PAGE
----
It would be hard to believe in this day and age that Pres. Wilson made no public statement to the people of our country. It is known that people spoke to the president concerning this outbreak and the deaths at sea on military vessels, but Wilson took no action.

Pres. Wilson’s physician was Dr. Grayson, also the doctor for Teddy Roosevelt’s and William Howard Taft when holding President’s office. Grayson was the president’s physician and a friend, and in this case, advisor. {If you recall, Pres. Wilson had a stroke in 1919, and it would be Grayson and the first lady who ran this country.} It would be Grayson who told Wilson to stop the deployment of man to France, and finally, the president agreed.

After the military stopped arriving in France, the war ended within a month.

Pres. Wilson had few concerns about those suffering and dying from this disease, in the military, and the general public. He continued to say nothing publicly about influenza, and there is no record of Pres. Wilson speaking to any civilian of the government about ways to end this disease.

The answer, the Surgeon General, Rupert Blue, who also headed the United States Public health service. It was no secret that Welch and von never liked the public health service representative, and even the president’s own Dr. Grayson disliked the man.  Everyone knew his background, blue, finishing his medical studies in 1892, entered the public health service and immediately began serving the military from port to port.

His first ignorant act happened in San Francisco with the bubonic plague of 1903. He kept the disease under control and gained many powerful friends through his medical research. But he never did eradicate the plague from spreading from animals, rats, dogs that entered inland to Arizona, New Mexico, and Colorado. After he praised his own success in San Francisco, the plague reappeared in 1907. Once again, he eradicated the disease in San Francisco, which won him additional friends from the higher up.

Blue also began to Congress the expansion of public health services. He pushed for national health insurance and then was named president of the American medical association in 1916. During his address, he told the people, “There are unmistakable signs that health insurance will constitute the next great step in social legislation.”

When Wilson was elected, he never named the new Surgeon General, but he did make the public health service part of the military.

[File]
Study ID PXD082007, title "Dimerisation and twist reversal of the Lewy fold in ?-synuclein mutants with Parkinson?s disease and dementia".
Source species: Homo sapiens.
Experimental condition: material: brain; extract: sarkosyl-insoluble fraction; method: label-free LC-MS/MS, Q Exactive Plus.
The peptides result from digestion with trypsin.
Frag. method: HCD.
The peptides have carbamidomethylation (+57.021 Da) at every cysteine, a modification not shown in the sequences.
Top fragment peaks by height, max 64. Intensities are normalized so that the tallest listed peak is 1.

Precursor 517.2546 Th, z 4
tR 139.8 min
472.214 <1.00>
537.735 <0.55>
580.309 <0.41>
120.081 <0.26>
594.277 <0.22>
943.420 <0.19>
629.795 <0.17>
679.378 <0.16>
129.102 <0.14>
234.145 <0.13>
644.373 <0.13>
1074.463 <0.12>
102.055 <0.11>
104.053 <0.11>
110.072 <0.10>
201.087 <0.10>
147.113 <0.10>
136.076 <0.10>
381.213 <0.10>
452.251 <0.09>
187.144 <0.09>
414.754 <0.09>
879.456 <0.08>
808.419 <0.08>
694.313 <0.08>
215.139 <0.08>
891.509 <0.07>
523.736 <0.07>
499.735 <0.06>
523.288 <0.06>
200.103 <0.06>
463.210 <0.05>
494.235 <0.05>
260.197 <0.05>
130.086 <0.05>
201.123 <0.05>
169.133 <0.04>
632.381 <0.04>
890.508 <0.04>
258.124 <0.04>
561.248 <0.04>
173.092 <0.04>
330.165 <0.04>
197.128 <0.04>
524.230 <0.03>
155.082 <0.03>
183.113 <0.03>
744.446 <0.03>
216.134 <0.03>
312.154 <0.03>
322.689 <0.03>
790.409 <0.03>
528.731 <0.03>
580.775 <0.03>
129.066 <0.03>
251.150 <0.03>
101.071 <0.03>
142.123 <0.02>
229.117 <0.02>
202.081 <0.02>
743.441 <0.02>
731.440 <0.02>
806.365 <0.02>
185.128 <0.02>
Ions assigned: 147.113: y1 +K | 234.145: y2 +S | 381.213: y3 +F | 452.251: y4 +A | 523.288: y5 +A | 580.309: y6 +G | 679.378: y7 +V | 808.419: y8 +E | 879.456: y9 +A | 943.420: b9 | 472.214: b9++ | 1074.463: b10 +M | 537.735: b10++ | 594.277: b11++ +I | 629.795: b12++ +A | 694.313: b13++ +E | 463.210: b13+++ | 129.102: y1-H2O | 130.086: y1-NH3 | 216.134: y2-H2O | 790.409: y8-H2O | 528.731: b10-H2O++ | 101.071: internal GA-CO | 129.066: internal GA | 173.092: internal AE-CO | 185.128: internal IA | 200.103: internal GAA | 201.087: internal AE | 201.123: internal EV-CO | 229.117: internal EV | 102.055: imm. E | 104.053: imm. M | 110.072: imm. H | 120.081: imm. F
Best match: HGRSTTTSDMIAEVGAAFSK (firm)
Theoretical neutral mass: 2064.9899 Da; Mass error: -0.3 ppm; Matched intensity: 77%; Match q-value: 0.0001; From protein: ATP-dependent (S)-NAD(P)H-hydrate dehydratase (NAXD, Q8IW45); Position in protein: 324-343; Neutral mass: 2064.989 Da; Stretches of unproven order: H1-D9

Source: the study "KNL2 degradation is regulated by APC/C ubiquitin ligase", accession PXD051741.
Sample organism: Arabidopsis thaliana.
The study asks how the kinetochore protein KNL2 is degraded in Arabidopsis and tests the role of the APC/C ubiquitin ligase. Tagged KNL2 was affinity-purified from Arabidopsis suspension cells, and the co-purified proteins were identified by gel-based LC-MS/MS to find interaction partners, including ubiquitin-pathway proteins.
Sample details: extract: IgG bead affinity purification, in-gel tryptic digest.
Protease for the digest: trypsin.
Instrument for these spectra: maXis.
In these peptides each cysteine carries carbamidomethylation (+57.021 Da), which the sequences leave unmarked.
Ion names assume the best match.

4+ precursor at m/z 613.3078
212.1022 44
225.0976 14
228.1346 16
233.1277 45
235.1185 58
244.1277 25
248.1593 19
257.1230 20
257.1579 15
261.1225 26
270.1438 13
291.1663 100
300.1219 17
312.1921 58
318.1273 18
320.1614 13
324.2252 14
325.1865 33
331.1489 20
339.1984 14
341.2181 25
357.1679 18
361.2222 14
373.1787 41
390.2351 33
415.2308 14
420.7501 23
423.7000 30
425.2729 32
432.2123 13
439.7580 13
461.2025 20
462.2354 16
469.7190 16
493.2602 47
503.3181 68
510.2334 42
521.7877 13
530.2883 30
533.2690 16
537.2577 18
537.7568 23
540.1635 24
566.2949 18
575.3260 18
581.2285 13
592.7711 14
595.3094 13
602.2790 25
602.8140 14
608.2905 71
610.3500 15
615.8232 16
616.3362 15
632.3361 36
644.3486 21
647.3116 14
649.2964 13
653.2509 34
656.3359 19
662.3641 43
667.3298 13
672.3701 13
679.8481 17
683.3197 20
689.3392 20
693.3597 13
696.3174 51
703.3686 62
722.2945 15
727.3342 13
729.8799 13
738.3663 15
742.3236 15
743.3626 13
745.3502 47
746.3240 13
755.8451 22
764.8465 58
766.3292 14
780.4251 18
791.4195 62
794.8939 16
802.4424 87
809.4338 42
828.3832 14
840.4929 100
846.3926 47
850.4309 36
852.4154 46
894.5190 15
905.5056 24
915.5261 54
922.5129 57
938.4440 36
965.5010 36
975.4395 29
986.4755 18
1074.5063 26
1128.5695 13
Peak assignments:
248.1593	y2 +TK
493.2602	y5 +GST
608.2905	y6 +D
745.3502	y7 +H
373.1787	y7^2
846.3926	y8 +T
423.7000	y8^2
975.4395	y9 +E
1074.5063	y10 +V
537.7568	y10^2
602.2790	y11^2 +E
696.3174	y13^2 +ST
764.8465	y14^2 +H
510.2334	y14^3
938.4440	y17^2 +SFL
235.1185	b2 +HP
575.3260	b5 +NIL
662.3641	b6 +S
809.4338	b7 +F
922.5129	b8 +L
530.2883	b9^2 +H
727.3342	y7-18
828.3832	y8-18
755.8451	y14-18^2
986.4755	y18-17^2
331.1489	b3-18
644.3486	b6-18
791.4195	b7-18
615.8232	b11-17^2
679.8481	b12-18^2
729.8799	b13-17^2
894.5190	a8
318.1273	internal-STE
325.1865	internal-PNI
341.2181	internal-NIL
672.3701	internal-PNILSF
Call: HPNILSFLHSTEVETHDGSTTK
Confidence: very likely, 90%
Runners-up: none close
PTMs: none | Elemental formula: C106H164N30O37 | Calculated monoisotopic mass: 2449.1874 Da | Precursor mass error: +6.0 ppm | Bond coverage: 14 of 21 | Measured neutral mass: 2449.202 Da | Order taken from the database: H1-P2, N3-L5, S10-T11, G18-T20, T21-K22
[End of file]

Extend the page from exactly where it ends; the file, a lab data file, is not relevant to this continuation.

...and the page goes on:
If you recall, Dr. Gorgas, from previous articles, advised the generals of such a disease before the epidemic began. It was Dr. Blue, who did absolutely nothing with the information. He did block the research which was requested by powerful doctors in both New York and Boston.

He also stopped money from going to a laboratory to research pneumonia at the Rockefeller Institute. Dr. blue knew the possibility of an epidemic in the United States. His comments were written in the Memphis medical monthly on August 1, which mentioned a warning concerning the flu. He prepared nothing, nor did he gather any research or information concerning this disease. He never informed anyone in the public health service to prepare in case of a crisis.

Remember the breakout at the Commonwealth. In Boston late in August 1918. Remember, hospitals were filled with those sick and dying by September 9, 1918? Remember, Devens had 3500 flu cases, and this spread to civilians in Massachusetts. Talk about politics – it would not be until September 10 when the public health official in Massachusetts said he first heard of this epidemic. The virus already spread.  If you recall, the ports released ships filled with sick and dying military men who arrived at ports in New Orleans by 4 September.

The naval station at the Great Lakes by September 7, and in Connecticut at the docks in New London on September 12. How could any public health official know nothing about such a large epidemic? Why would the public health official wait until September 13 to make any public announcement? On that day, the head of public health sent a notification out which stated this was only influenza, nothing else, and no need for quarantine.

To remind you, influenza then reached Puget Sound on September 17. The head of public health began to see the spread of influenza as the disease entered the military bases and civilians.

It wasn’t until September 21 that Washington DC had its first death from influenza, a common man who worked for the railroad. It is known that this man was exposed to the flu four days earlier in New York City. The timeframe continued for people who left places where the flu spread like wildfire and entered other states, New Jersey, Virginia, and so forth, finally feel this is a disease that is rapidly killing the people of the United States.

I want to take a moment before ending this part of the deadliest flu in the world with a handout from the surgeon general. It read; avoid needless crowding – smother your cough and sneezes – you know not your mouth was made to breathe through – remember the three C’s clean mouth, clean skin, and clean close – food will win the war – health by choosing and chewing your food well – wash your hands before eating – don’t let the waste products of digestion accumulate – avoid tight close, tight shoes, tight gloves – seek to make nature your ally, not your prisoner – when the air is pure or breathe all of it you can – breathe deeply.

Other parts in this series:
The Deadliest Flu in History (1)
The Deadliest Flu in History (2)
The Deadliest Flu in History (3)
The Deadliest Flu in History (4)
The Deadliest Flu in History (5)
The Deadliest Flu in History (6)
The Deadliest Flu in History (7)
The Deadliest Flu in History (8)

1 Comment
  1. Avatar of Daphne Shapiro
    Daphne Shapiro says

    Thanks Nancy, for another in-depth article on a subject my generation knows nothing about. It amazes me how nonchalant people treated this pandemic when it started out.

Leave A Reply

Your email address will not be published.

This website uses cookies to improve your experience. We'll assume you're ok with this, but you can opt-out if you wish. Accept

Angie's Diary